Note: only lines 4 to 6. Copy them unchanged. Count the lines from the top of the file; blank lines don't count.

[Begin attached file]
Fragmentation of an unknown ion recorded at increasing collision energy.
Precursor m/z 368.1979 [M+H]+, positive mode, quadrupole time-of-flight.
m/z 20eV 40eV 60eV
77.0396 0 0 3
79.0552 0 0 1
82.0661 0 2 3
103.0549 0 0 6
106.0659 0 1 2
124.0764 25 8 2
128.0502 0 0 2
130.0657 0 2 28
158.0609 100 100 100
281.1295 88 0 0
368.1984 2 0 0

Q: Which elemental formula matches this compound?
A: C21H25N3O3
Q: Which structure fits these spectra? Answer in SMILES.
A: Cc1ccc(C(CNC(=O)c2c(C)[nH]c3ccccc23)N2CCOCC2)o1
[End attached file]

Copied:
77.0396 0 0 3
79.0552 0 0 1
82.0661 0 2 3